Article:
Collecting my Thoughts: Understanding Machine Doubling Damage

machine doubling price ( MDD ) has been a topic that I have researched and written about for close to 30 years. curiously it is a subject that has been about impossible to “ sell ” to the collectors and dealers. Since it affects global coins, it will be this week ‘s topic. Anyone who has looked close at a quantity of coins has seen it. It ‘s the most common form of doubling found on coins. It has appeared under a laundry list of names, such as “ shift, ” “ micro-doubling, ” “ double die, ” ( not doubled die ), “ strike double ” and most recently as MDD. I have to take the blame for the “ strike doubling ” title, which I based on some fake information given me by a Mint official. It is not part of the hit, occurring after the completion of the strike, therefore obviously it can not be strike doubling. The actual cause is the bounce of the die/die holder assembly on the strike coin. The strike ends with the “ final examination impingement of the die pair. ” Die leap or chatter involves only one die. While you can find MDD on both sides of a mint, the causal agent is different on each side as there are at least three forms of MDD, each with a different campaign. When I had to ‘eat ‘ the hit doubling label, I picked up the MDD name, which was being used by the previous ANACS when it was hush depart of the ANA. From the identical first, attempts were made to claim that doubling was caused by the fail twisting at the moment of impact. A little think will discount that theory, because you are dealing with a die which is meshing with the forming design on the coin under 25 or more tons per square edge of press. The come of pull needed to rotate the die under those conditions would run into the thousands of tons. If such a wedge were available, it would shove the entire design out of position. MDD always affects only character of the design, so this can not be the cause. To prove my point, hold your hands together, with your fingers interlaced. now, test and move one hand sideways without moving the other.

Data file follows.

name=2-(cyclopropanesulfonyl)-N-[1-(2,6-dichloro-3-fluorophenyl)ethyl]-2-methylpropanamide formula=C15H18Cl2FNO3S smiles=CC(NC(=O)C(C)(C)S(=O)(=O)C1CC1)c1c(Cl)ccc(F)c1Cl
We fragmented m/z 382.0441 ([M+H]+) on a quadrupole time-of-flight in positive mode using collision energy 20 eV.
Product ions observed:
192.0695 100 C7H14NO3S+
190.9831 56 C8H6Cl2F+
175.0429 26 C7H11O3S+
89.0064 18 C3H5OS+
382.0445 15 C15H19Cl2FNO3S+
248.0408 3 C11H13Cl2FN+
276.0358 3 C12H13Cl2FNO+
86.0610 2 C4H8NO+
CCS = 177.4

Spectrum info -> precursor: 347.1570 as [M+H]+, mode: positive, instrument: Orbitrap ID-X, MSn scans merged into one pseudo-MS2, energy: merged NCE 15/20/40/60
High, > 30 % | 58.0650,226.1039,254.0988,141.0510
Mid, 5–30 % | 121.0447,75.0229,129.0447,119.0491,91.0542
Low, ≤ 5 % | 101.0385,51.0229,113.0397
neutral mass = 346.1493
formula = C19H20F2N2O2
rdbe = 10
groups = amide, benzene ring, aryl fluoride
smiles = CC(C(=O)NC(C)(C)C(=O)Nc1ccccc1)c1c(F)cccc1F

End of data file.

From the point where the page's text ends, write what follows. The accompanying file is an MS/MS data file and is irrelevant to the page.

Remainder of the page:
The evidence is very clear that MDD occurs after the fall. The mint design is accomplished, meaning the die couple has done its job. The bouncing/chattering die moves metal that has already been formed. Struck alloy has a different appearance than the alloy shoved or moved by the bounce fail. Because of this difference it is possible to trace anything that occurs during the mint process. Anything that happens after the strike can not be traced as to clock time or station. Over the years many attempts have been made to sell coins with MDD for substantial prices. Checking the back issues of the avocation publications will turn up prices a high as $ 75 for a coin with MDD ( but hiding behind some nickname ). The fact that MDD is damage to the strike coin and reduces the collector respect rather than increasing it is a acerb pill to swallow, specially among collectors of some of the early coins where such duplicate has been hailed as a collectible for years. Chalk it up to the miss of cognition of the mint procedure. Alan Herbert retired as editor of Coins Magazine in 1994. He is now a conducive editor program for Coins and three early Krause Publications periodicals. Known throughout the Internet as “ Answerman, ” Herbert writes four question-and-answer column in the KP numismatic magazines and newspapers, a job he started in 1968.dfdfaffdsaf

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